Jon Mouncey, Genus ABS Technical Services Veterinary Consultant, March 2020
Tighter margins on many dairy farms makes it as important as ever for producers to ensure their herd management continues to ensure their herd is the best it can be. In this article we explore 5 key areas dairy producers should consider in today’s market:
1. Can more be gained from better reproductive efficiency in my herd? Many dairies consistently achieve 21 day pregnancy rates of 24% or higher. Comparing this to what was considered a goal in recent years of 20%, there is significant revenue to be gained. Even at 23ppl, a 250 cow dairy stands to gain £15,000/year if they can improve 21 day pregnancy rates from 20% to 25%. Obviously, additional expenses needed to make improvements to achieve this must be deducted from this figure. Now is a good time to evaluate all aspects of your reproduction program e.g. timing of 1st insemination, success of hormonal intervention strategies and frequency of routine fertility visits.
2. Are there cows not paying their way within my herd? It is important to analyse herds individually, however on each farm, every cow space in the herd should be treated as a separate business unit. Dairy farmers should consider how profitable every cow place should be on their own unit and those cows not generating enough revenue to cover their variable feed and labour costs should have a “rapid career change”. Make a decision to either dry them off or potentially remove them from the herd and decide if they actually require a replacement to take their place. It is not unusual in overstocked pens to remove low profit cows and find little to no change in overall milk yield because of better overall performance of the remaining cows. If housed buildings are understocked, consider if culling can be better controlled or if heifer rearing can be improved to ensure housing is at the optimal capacity.
3. Are replacement heifers taking longer to raise than necessary and are there too many within my own heifer rearing plan? Many herds still average 26-27 months of age or higher at first calving, despite years of research and practical herd experience suggesting that herds can grow heifers well and calve them at 22-23 months of age. Reassessing heifer rearing practices and numbers of heifers within the dairy system can significantly reduce costs of rearing, in terms of feed requirements and buildings/labour costs. But the quality of the heifer reared should also be assessed. The lactational milk yield of first lactation animals should achieve 82-85% of mature cows. Cull and death rates of first lactation animals should also be reviewed as poor heifer quality can drive high herd exits in first lactation resulting in large economic loss, that can often go unrealised.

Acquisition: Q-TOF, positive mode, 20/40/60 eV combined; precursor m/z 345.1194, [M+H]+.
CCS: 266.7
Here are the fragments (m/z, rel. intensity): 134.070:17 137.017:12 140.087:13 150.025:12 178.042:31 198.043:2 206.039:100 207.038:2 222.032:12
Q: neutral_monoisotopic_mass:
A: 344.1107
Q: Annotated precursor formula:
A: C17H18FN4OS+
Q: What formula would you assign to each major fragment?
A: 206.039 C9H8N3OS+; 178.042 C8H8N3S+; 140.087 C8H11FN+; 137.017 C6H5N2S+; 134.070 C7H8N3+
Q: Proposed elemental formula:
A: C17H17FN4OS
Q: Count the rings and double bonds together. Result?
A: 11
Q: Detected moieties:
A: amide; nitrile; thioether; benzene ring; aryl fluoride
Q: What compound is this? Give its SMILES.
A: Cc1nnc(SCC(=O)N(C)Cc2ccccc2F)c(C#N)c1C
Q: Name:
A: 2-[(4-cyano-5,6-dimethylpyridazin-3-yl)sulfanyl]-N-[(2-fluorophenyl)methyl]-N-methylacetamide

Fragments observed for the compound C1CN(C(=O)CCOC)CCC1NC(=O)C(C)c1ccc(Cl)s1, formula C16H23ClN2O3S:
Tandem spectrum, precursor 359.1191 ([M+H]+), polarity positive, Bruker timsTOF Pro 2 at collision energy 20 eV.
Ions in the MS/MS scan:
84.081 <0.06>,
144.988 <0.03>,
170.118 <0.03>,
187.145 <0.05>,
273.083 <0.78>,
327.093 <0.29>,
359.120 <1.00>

4. How many cows are lost in the first 2 months after calving on my farm? Approximately 45% of cows go through the first 30 days in milk sustaining a damaging transition event such as metritis, milk fever, difficult calving, mastitis, ketosis etc. This can result in a significant proportion of the herd leaving within the first 60 days in milk, representing a large economic loss. Targeting 5% or less leaving the herd in the first 60 days in milk is achievable. Ration formulation is not often the issue in many instances but rather due to implementation of the ration e.g. long chop length of straw, inaccurate weighing of ingredients or not accounting for dry matter changes in forages. Overcrowding in the transition or freshly calved pen is not uncommon, with recent data suggesting that cows in herds with less than 75cm in the transition pen are at 40% greater risk of leaving the herd in the first 30 days in milk. Check your predicted calving profile to identify periods of risk.
5. Am I maximising my milk cheque through milk quality? Although milk yield is a key driver for overall fat and protein yield., component percentages are also important. Within Holstein herds, there is likely opportunity to improve if herd level butterfat is less than 3.7% and protein less than 3.0%. Low milk fat suggests passage from the rumen of unique unsaturated fatty acids that directly inhibit milk fat synthesis which may allow opportunities to investigate ration formulation or a review of ration implementation. There may be opportunities to review the use of blended proteins or protected amino acids if milk protein percentage is low as this indicates rumen fermentation and microbial protein synthesis is not likely maximised. Review if you are losing out on milk quality premiums because of milking routine, or parlour issues, or a few high SCC cows that are elevating the entire tank. Ensure protocols that you have invested in and developed over time are still appropriate, creating positive returns and haven’t drifted over time.
Take the opportunity to spend time reviewing these factors with your nutritional, veterinary and breeding advisors in the next month to identify areas of for optimising your dairy.